A Reverence to Shortcomings ’s "Rabbi Ben Ezra"

Zoe Weiss, English ENGL 0600J Madmen, Mystics, Monsters, Prophets, and Perverts, Brown University 2012

Robert Browning glorifies the shortcomings of mankind using a poetic description of youth, aging, and the value of experiences. The poem appraises old age, glorifies man's faults, and displays a deeply passionate reverence for God. Browning believes man was made to serve God; to slake his thirst. Instead of emphasizing the predictable ideals put forth by religion, Browning honors manÕs limitations and imperfections. Unconventionally, instead of praising manÕs accomplishment, Browning values the many aspirations never achieved. He finds divinity and learning in all that man lacks..

Not for such hopes and fears
Annulling youth's brief years,
Do I remonstrate: folly wide the mark!
Rather I prize the doubt
Low kinds exist without,
Finished and finite clods, untroubled by a spark.

Here, Browning points out the personal growth attainable through doubt. He goes so far as to say that people who lack doubt are "low kinds." This seems to contradict the religious doctrine of complete and total faith. Browning knows that his stance on the importance of doubt is contradictory to the norm, as evidence by the use of the word "rather."

But all, the world's coarse thumb
And finger failed to plumb,
So passed in making up the main account;
All instincts immature,
All purposes unsure,
That weighed not as his work, yet swelled the man's amount:

Thoughts hardly to be packed
Into a narrow act,
Fancies that broke through language and escaped;
All I could never be,
All, men ignored in me,
This, I was worth to God, whose wheel the pitcher shaped.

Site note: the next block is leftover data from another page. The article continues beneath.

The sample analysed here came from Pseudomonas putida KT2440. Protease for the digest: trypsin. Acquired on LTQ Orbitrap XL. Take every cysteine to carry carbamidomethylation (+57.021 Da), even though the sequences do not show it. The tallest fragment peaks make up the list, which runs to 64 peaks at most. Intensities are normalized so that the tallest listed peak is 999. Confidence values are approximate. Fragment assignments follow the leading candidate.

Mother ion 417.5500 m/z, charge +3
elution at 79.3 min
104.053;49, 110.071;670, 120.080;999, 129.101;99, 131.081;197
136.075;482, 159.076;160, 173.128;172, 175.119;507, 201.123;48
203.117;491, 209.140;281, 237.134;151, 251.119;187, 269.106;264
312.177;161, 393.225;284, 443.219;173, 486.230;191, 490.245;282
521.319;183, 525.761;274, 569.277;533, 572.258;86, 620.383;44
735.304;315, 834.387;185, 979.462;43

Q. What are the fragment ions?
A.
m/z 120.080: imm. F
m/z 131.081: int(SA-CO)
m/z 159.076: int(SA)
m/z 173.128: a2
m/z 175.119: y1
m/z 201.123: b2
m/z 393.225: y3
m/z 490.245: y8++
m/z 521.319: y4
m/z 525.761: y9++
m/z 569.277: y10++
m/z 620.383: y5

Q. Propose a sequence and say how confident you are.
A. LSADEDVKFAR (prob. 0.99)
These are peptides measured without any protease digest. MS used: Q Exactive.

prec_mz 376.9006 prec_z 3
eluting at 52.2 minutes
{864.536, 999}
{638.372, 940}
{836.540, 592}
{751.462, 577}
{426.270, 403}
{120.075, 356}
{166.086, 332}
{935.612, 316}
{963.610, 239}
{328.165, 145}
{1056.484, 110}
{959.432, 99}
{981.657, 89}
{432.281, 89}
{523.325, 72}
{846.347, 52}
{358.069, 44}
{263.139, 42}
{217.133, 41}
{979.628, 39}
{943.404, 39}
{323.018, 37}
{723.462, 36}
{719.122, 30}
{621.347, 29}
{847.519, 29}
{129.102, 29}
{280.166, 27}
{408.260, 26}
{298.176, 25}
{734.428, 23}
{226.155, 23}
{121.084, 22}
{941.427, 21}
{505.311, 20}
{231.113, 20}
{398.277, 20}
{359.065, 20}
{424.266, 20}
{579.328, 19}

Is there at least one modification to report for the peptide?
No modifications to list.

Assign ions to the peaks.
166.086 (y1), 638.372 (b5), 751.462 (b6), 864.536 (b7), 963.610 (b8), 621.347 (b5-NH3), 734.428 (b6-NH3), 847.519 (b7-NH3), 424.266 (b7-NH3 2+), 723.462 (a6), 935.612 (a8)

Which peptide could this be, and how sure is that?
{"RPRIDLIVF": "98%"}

Browning counters the common assumption that manÕs worth lies in what he has accomplished through work. He gives a description of what is truly important to God, highlighting immature instincts, unsure purposes, and unreached

Questions

1. Why did Robert Browning choose to convey the messages of this poem through the character of Rabbi Ben Ezra? What significance does he hold?

2 Why do you think the narrator reveled in the shortcomings of man instead of on his many wonderful attributes?

3. How closely does the text coincide with Jewish doctrine, with Christian doctrine? Why might there be some contradictions?

4. How closely does the text coincide with Jewish doctrine, with Christian doctrine? Why might there be some contradictions?

5. How does the narrator use rhyme scheme to set the tone of the poem? How does the use of rhyming complement the themes within the text?

6. What is the purpose of using the metaphor of a hand (fingers/thumb) in BrowningÕs text?

Related Material


Victorian Overview R. Browning Leading Questions

Modified 3 February 2009